Updated from 11:25 a.m.

Analysts are still beating the bankruptcy drum for

General Motors

(GM) - Get Report

, saying it is unlikely stakeholders will make needed concessions outside of court.

GM shares on Friday were trading down 41 cents to $1.59, or 20.50%.

CNBC

reported it was a 71-year low for the Detroit icon, and that its market capitalization fell below $1 billion.

In the three days since the automaker submitted its viability plan to the U.S. Treasury, KDP Investment Advisors and Moody's have reiterated their belief that the risk of bankruptcy remains high, even as GM continues to minimize the benefit of filing. Meanwhile, a Standard & Poor's equity analyst says GM shares are worthless whether or not a filing occurs.

Credit analysts say it is unlikely that either holders of $27 billion in unsecured debt or the United Auto Workers will willingly sign on to proposed deals to trade debt for equity. Nevertheless, these deals are assumed in the viability plan.

In the case of GM's obligation to provide $20 billion in funding for the Voluntary Employee Beneficiary Association health care trust for retirees, the exchange would mean that the UAW would take half in cash and half in stock. Unsecured bondholders, meanwhile, would have to take a third of their debt in cash and two thirds in equity.

In a report issued Thursday, KDP analyst Kip Penniman, says the chances that GM can get the concessions it needs outside of bankruptcy "are essentially zero." Only a judge can force the needed solutions, he says. Among the problems Penniman sees: bondholders are being asked to sacrifice more than the union, and secured lenders would set a dangerous precedent if they voluntarily sacrifice collateral for super-priority loan status.

By contrast, a pre-packaged Chapter 11 bankruptcy would mean that "GM would be able to craft a new labor agreement in an expedited fashion, without a rank and file vote; create a new VEBA funding plan that reduces the cash demands on the company, potentially with backstop support from the U.S. government; commence a debt exchange that ensures 100% bondholder participation; forge a new legally-crafted agreement with its secured lenders, and cancel its existing equity," Penniman writes.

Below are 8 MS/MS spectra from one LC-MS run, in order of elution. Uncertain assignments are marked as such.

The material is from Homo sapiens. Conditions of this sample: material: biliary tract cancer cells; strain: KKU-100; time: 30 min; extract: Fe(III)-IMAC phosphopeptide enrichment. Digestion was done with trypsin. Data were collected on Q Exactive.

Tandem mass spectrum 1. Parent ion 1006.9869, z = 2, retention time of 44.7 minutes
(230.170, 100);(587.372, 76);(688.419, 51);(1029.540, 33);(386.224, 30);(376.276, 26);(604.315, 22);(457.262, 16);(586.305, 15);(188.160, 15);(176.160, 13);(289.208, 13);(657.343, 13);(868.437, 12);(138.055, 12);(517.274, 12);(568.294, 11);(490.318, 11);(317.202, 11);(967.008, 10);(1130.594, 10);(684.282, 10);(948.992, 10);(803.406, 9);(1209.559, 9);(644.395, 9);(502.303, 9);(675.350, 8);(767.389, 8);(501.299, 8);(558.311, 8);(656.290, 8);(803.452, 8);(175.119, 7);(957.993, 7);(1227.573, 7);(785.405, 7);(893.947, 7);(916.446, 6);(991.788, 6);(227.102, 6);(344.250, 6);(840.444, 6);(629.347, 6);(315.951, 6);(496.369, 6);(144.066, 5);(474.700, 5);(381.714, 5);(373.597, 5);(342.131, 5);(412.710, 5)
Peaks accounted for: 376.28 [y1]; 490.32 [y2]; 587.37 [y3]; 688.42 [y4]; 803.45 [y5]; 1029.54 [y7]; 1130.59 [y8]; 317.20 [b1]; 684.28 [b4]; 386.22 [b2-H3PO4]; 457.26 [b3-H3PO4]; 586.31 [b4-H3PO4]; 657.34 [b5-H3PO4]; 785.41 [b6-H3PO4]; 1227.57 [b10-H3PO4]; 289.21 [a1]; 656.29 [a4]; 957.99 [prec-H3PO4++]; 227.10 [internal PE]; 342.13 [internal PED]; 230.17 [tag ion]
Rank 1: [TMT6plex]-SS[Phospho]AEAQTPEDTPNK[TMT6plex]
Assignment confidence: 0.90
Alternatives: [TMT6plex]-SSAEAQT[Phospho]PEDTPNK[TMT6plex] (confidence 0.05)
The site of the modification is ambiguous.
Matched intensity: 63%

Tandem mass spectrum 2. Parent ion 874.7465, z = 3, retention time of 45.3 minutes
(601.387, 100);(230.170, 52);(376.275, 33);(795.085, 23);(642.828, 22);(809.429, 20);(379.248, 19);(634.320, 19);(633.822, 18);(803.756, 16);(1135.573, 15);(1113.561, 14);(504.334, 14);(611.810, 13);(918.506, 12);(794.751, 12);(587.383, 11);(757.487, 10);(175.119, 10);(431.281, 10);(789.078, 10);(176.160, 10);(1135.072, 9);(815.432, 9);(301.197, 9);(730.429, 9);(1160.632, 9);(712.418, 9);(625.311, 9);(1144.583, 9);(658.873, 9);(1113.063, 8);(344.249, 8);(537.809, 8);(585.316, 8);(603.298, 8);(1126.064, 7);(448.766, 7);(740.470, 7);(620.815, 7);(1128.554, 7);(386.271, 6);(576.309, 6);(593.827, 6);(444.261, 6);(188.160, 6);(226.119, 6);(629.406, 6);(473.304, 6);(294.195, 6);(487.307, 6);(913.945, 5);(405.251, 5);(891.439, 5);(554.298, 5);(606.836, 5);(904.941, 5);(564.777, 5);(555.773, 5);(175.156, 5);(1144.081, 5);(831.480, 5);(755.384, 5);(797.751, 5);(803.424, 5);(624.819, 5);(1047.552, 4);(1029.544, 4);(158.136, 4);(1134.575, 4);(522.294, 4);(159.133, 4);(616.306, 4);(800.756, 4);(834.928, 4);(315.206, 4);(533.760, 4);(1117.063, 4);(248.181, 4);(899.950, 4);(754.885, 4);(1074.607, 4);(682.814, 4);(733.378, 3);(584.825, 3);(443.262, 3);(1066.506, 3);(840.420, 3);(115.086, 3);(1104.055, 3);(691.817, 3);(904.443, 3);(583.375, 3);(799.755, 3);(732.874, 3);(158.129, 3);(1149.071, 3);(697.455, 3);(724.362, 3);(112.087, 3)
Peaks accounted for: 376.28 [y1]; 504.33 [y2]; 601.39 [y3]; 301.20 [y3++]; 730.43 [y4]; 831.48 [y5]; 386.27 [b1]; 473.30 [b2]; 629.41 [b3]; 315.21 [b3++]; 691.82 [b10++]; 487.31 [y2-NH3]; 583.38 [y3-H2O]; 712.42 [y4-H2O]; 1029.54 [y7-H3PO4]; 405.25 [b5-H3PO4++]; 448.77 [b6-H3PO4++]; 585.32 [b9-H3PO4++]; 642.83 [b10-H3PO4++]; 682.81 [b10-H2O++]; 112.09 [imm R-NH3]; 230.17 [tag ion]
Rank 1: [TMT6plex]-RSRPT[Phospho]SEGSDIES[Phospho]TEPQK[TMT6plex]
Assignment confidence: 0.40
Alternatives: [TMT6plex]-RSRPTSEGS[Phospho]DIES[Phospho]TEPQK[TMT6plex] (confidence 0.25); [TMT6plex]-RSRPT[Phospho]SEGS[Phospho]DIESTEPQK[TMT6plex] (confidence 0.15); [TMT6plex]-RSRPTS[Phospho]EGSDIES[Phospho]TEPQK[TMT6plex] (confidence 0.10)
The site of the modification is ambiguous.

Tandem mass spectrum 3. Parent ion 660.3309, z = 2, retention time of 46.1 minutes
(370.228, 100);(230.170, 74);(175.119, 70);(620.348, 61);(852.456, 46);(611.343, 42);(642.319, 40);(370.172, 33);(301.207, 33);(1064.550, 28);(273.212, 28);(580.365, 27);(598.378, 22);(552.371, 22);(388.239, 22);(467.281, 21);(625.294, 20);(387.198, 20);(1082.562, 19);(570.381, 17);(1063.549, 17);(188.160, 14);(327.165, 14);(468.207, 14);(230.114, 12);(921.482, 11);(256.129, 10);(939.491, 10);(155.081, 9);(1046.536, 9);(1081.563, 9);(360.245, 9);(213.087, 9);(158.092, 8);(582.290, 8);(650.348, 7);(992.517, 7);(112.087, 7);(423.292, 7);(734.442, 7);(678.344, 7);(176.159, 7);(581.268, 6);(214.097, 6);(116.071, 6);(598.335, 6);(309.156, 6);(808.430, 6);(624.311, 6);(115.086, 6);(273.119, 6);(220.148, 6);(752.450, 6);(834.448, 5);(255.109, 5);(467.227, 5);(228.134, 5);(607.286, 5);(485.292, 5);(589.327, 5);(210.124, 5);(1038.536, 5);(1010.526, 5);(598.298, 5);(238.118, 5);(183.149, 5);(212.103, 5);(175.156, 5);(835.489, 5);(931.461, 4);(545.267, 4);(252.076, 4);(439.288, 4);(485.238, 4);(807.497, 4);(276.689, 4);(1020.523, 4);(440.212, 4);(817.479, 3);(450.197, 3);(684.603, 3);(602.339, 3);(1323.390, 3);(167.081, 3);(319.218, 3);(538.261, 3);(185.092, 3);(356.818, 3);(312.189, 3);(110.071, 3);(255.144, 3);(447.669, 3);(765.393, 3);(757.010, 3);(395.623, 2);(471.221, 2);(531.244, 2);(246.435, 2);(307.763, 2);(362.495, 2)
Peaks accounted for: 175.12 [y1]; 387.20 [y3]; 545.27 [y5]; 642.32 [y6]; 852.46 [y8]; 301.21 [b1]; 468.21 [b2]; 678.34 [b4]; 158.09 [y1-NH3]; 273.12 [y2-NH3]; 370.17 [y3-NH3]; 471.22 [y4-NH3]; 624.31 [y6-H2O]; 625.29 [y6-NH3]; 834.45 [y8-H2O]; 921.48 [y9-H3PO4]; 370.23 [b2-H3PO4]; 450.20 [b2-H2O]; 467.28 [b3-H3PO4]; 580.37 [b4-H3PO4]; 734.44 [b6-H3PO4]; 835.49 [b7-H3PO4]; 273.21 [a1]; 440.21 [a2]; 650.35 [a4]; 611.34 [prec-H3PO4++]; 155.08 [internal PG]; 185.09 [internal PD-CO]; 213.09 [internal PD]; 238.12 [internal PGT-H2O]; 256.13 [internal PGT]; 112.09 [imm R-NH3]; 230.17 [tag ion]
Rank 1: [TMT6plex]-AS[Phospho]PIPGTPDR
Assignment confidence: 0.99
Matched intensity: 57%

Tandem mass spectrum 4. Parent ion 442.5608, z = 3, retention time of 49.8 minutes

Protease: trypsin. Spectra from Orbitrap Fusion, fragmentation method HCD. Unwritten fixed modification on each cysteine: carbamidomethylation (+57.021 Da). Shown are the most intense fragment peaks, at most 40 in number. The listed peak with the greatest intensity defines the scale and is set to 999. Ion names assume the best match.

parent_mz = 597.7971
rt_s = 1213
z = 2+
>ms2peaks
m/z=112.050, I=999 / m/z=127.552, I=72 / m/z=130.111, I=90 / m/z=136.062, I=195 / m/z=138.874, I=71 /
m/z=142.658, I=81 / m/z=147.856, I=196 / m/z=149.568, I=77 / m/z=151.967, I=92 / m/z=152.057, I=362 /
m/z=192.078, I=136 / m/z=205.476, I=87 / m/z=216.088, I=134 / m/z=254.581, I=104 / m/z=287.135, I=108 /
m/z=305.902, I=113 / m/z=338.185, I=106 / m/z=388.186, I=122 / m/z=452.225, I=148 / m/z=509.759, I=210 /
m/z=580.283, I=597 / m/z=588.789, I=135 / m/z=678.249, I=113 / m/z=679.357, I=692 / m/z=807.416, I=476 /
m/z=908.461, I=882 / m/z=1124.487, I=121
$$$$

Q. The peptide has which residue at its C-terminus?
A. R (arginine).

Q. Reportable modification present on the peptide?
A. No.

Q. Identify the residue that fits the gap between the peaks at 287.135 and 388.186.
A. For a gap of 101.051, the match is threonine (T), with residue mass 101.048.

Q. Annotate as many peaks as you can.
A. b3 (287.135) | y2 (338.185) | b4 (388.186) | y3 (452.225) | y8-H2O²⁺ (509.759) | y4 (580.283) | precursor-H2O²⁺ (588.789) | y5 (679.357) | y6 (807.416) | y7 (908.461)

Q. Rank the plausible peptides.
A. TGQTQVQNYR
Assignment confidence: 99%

Moody's analyst Bruce Clark says the likelihood of a Chapter 11 filing by one or more U.S. automaker is around 70%. He notes that the government is a big investor, getting bigger: GM, which has already received $13.4 billion in loans, now wants at least $22.5 billion -- plus another $7.5 billion if its "worst case" scenario pans out, and even more if its pension plan funding is deemed insufficient.

Chrysler

, which has received $4 billion, wants $5 billion more.

"Given the significantly increased need for government support, Moody's expects that the U.S. Treasury is likely to be more insistent that each company's constituents, particularly creditors and the UAW, make substantive concessions as part of their restructuring programs," Clark wrote in a report. Because both parties are resistant, he says, the government "may in fact have to stand aside and allow one or more companies to make a Chapter 11 filing."

Meanwhile, S&P equity analyst Efraim Levy writes that regardless of whether stakeholders accept equity in place of debt, GM shares are doomed. If stakeholders accept shares, "we would expect the value of existing GM shares to be diluted," he writes. " If an equity exchange is not accepted, GM could file for bankruptcy protection." Levy cut is 12-month target price by $1 to 50 cents, the lowest target price available.

  • GM's German-based Opel unit needs some 3.3 billion euros $4.2 billion) to weather the economic crisis, a union official who sits on the company's supervisory board said Friday.
  • Saab, the Swedish-based unit of General Motors, filed for protection from its creditors Friday so it can be spun off or sold by its struggling U.S. parent, officials said.